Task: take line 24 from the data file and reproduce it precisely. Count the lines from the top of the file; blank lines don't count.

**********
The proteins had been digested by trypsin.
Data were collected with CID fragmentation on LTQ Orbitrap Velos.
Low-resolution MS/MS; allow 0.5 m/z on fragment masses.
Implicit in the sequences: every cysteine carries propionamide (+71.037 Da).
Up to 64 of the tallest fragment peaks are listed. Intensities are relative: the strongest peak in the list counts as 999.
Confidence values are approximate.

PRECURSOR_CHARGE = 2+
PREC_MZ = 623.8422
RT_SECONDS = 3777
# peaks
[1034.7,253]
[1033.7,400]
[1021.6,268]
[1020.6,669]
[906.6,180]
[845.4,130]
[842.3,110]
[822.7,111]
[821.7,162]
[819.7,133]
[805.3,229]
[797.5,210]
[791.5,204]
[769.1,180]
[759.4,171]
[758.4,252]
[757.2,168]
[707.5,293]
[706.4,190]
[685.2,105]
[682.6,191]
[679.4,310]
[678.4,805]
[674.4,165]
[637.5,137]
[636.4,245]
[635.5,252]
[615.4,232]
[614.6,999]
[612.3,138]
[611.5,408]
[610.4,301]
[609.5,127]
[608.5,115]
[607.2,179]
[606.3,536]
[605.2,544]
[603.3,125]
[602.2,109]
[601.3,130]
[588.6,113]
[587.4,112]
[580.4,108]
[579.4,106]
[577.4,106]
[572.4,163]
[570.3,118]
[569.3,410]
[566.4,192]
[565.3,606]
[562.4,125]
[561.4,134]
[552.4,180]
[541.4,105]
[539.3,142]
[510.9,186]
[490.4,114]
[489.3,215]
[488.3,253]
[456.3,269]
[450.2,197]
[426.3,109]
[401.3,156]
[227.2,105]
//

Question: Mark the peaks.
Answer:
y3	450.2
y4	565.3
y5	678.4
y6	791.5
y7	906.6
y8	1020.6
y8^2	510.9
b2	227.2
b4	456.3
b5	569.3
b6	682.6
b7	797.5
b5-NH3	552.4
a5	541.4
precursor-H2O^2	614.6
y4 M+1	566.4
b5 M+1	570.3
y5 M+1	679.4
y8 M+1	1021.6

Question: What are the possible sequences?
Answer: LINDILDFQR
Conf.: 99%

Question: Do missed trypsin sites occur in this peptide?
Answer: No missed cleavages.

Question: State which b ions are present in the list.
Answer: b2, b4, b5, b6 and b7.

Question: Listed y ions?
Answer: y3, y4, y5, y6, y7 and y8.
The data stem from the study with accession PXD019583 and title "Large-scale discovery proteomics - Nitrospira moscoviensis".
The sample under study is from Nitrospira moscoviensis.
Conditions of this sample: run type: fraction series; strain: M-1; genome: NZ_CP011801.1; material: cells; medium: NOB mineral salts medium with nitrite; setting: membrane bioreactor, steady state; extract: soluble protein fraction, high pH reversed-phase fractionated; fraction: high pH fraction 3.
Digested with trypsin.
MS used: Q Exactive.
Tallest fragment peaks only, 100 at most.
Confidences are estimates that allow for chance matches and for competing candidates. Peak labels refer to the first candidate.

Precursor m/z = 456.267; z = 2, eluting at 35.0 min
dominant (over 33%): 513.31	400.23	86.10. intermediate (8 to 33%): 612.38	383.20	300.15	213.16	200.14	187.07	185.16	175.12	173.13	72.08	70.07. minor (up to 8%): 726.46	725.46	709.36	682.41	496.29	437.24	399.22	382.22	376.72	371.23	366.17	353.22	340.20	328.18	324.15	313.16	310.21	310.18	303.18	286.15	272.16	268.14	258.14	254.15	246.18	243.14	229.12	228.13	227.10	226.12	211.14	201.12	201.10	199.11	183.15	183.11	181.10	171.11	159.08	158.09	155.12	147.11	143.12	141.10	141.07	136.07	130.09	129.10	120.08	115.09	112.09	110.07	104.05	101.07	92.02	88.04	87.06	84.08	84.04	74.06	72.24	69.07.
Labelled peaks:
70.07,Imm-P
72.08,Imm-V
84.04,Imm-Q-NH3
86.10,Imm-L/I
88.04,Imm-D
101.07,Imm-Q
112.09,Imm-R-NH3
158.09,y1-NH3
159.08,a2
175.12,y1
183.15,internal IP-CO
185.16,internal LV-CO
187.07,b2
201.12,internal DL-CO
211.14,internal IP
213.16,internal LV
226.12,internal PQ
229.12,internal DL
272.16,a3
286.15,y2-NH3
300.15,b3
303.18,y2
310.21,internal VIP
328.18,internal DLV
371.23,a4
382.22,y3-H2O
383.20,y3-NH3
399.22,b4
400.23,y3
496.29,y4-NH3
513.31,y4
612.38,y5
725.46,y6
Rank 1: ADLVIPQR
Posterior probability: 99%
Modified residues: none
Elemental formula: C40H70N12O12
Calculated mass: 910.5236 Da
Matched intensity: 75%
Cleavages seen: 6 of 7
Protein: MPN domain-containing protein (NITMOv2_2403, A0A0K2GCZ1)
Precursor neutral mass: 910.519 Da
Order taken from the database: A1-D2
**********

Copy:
[769.1,180]